Promotional image of Mantlo from the
1978 Marvel Comics Calendar
|Born||William Timothy Mantlo
November 9, 1951
Brooklyn, New York City, New York
|Awards||Eagle Award, 1979|
William Timothy "Bill" Mantlo (born November 9, 1951) is an American comic book writer, primarily at Marvel Comics. He is best known for his work on two licensed toy properties whose adventures occurred in the Marvel Universe: Micronauts and the long-running Rom, as well as co-creating the original character, Rocket Raccoon. An attorney who worked as a public defender, Mantlo was the victim of a hit-and-run accident in 1992 and has been in institutional care ever since.
Bill Mantlo was born in Brooklyn, New York City, the oldest of three sons of William W. and Nancy Mantlo. Growing up as a comics fan, Mantlo attended Manhattan's High School of Art & Design. In college at the Cooper Union School of Art, he focused on painting and photography. Following his graduation, Mantlo held various civil service positions and worked as a portrait photographer.
A connection with a college friend in 1974 led Mantlo to a job as an assistant to Marvel Comics production manager John Verpoorten. Mantlo's first credits were as a colorist, on several comics cover-dated from October 1974 to April 1975. Soon afterword, Mantlo wrote a fill-in script for a Sons of the Tiger story in Deadly Hands of Kung Fu, which led to a permanent writing position on that title. While scripting Deadly Hands, Mantlo and artist George Pérez created White Tiger, comics' first superhero of Hispanic descent.
Around this time, Marvel's then editor-in-chief Marv Wolfman instituted a policy to avoid the many missed deadlines plaguing the company. The policy was to have fill-in stories at the ready, should a titles be in danger of missing its deadline. Mantlo quickly became the "fill-in king", creating stories under very tight deadlines, many of which did find their way into print. By the mid to late 1970s he had written issues of nearly every Marvel title.
Later, he became a regular writer at Marvel, notably for the licensed properties Micronauts and Rom, also known as Rom: Spaceknight. Mantlo recalled how one Christmas, he examined some action figures from Mego Corporation's Micronauts line, given to his son Adam. He said he began to envision the characters "as small, microscopic even, inhabiting an other-verse apart from, but conjunctive with ours," and specified that,
Space Glider seemed to suggest a Reed Richards nobility, an aspect of command, of dignity. Acroyear, faceless, his armor gleaming, a fantastic sword clenched in his coldly metallic hand, seemed to hearken back to a warrior Mr. Spock. For some reason Galactic Warrior seemed insect-like — I can almost hear clicks and whistles and strange scraping interjected into his speech. But Time Traveler — there was a mystery there, glimmerings of cosmic vastness, intimations of knowledge and space and time all having been broken down and reassembled to produce something entirely new, unexplainable, different.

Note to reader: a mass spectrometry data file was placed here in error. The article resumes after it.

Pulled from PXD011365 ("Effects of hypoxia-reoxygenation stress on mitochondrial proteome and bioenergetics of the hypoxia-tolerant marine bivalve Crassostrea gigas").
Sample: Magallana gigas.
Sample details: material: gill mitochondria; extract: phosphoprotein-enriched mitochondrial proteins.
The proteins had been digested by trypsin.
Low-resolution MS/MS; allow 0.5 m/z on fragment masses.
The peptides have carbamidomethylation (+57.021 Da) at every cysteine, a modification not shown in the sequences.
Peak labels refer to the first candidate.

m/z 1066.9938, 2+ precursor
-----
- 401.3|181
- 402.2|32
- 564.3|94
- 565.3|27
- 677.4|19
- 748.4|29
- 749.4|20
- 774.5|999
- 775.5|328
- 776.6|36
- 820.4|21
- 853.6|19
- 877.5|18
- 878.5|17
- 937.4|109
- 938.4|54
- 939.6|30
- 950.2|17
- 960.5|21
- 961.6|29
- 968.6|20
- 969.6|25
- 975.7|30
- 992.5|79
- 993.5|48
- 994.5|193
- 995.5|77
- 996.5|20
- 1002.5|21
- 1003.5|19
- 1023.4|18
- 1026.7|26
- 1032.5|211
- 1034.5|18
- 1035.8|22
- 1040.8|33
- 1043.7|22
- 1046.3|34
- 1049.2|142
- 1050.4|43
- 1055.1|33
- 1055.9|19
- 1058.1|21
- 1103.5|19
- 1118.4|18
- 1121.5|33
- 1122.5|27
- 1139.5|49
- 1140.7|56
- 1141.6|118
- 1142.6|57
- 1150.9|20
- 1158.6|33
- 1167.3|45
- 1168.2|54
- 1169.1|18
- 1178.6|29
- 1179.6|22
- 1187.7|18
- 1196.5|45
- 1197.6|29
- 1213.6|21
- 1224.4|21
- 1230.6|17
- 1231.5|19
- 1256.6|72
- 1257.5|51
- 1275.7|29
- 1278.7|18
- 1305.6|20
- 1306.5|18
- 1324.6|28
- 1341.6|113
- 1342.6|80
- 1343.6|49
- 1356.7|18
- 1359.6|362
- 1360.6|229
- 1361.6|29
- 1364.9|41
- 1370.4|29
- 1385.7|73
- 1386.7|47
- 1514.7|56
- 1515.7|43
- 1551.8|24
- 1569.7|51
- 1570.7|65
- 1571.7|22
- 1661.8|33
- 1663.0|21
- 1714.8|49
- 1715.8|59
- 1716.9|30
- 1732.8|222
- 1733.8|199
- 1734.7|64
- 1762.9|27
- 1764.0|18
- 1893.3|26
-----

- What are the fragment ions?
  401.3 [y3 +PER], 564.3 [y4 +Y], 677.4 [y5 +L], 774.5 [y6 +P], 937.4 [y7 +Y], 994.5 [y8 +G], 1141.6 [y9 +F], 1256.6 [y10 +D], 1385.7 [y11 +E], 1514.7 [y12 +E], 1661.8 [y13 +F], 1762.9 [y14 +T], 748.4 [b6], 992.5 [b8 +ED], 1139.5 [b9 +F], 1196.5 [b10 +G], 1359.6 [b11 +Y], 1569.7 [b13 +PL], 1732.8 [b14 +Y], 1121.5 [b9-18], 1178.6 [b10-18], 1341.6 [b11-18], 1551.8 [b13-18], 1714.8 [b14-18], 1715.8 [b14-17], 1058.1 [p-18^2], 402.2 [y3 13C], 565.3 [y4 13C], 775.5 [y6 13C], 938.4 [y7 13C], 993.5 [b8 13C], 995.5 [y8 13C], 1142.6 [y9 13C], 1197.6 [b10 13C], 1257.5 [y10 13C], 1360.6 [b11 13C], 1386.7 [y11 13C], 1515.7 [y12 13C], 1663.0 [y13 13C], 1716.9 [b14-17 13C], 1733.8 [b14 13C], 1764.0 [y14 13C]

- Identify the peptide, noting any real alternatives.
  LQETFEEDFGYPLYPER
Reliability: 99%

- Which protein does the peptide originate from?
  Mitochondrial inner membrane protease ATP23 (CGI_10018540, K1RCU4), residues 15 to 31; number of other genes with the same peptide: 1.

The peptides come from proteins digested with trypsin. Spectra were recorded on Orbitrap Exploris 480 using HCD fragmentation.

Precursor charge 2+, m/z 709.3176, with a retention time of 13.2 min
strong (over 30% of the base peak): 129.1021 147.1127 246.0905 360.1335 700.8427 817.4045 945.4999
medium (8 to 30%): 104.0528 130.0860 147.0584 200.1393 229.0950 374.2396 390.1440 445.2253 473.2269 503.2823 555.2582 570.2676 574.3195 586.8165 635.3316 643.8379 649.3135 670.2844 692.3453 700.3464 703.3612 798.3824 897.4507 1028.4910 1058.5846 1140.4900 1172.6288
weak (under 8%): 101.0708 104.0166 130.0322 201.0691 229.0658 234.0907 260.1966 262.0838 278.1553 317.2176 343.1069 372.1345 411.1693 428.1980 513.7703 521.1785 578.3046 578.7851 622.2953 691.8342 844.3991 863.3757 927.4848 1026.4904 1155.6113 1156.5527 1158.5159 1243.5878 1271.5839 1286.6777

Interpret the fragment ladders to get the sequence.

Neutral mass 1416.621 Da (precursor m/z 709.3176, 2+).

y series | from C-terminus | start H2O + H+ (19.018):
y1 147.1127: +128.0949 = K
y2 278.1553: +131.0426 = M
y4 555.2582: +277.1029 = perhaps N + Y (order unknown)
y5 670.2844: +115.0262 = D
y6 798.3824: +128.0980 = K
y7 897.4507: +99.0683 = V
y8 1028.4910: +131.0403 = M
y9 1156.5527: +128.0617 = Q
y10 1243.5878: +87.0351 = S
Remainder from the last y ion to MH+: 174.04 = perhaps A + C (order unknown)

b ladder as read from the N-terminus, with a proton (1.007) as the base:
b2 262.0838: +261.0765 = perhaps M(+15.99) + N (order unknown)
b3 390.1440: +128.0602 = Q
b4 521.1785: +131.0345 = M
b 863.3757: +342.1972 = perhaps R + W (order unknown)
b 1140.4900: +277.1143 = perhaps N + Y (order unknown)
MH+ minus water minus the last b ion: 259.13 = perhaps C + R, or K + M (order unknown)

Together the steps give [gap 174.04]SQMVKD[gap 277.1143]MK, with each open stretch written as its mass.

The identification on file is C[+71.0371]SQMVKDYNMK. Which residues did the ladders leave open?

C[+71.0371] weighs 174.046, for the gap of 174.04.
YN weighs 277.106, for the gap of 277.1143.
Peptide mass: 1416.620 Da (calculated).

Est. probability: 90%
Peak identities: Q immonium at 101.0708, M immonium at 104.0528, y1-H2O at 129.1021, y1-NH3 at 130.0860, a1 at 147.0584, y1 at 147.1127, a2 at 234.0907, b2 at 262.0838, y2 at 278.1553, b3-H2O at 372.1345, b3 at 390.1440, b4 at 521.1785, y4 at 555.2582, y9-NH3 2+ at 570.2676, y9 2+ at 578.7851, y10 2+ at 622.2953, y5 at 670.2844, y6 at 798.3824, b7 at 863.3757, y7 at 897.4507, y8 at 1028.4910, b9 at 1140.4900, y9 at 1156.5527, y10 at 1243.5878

Convincing then editor-in-chief Jim Shooter to obtain the comics license for these toys, Mantlo was hired to script their series. Mantlo and artist Michael Golden created the Micronauts' backstory of history, mythology, personalities, and an alphabet. Micronauts, along with Moon Knight and Ka-Zar the Savage, became one of Marvel's first ongoing series to be distributed exclusively to comic book stores beginning with issue #38 (Feb. 1982).
Mantlo's first run on The Spectacular Spider-Man featured frequent appearances by the White Tiger. He used the series to wrap up unresolved plot elements from The Champions series and wrote a multiple-issue storyline that included the first work by artist Frank Miller on the Daredevil character. Mantlo concluded his first run on the series with a crossover with the Fantastic Four #218 (May 1980). Mantlo, Mark Gruenwald, and Steven Grant co-wrote Marvel Treasury Edition #25 (1980) which featured a new story starring Spider-Man vs. the Hulk set at the 1980 Winter Olympics.
While writing The Champions he collaborated with artist Bob Hall, who said in 2013, "Bill was a peach — very helpful to me as I got started [in the comics profession] ... I think we were both as enthusiastic as we could get about this particular comic, but more because we were working at Marvel than because of the book itself."
Mantlo began writing The Incredible Hulk with issue #245 (March 1980). His five-year run on the series was noted for his depiction of the Hulk as highly emotional and humanized, rather than bestial and savage. Among the adversaries he created for the series were the U-Foes and the Soviet Super-Soldiers. Summarizing his early years with the Hulk, Mantlo remarked, "I did retreads of old Hulk stories to try and find a new direction, and just kept doing more and more repetition of what had already happened. Then [editor] Al Milgrom said, ‘Well, don’t accept this. If you want to make changes, make them. Take some risks.’ That’s when we decided to give Hulk Bruce Banner’s intelligence. From that point on I felt as if I had finally had a direction and control over the character. So I guess I took a year and half or maybe two years to get to the point." Mantlo and artist Ed Hannigan co-created the superhero pair Cloak and Dagger in The Spectacular Spider-Man #64 (March 1982). Mantlo, Gruenwald, and Grant reunited to co-write Marvel Super Hero Contest of Champions, the first limited series published by Marvel Comics. Other work by Mantlo includes runs as the regular writer on Iron Man and Alpha Flight.
By the mid-1980s, he was enrolled in law school. Though he continued writing for Marvel, his workload began to decrease due to disputes with management. He wrote briefly for DC Comics in 1988, scripting the Invasion! miniseries. By this time he had passed the bar exam, and in 1987 began working as a Legal Aid Society public defender in The Bronx.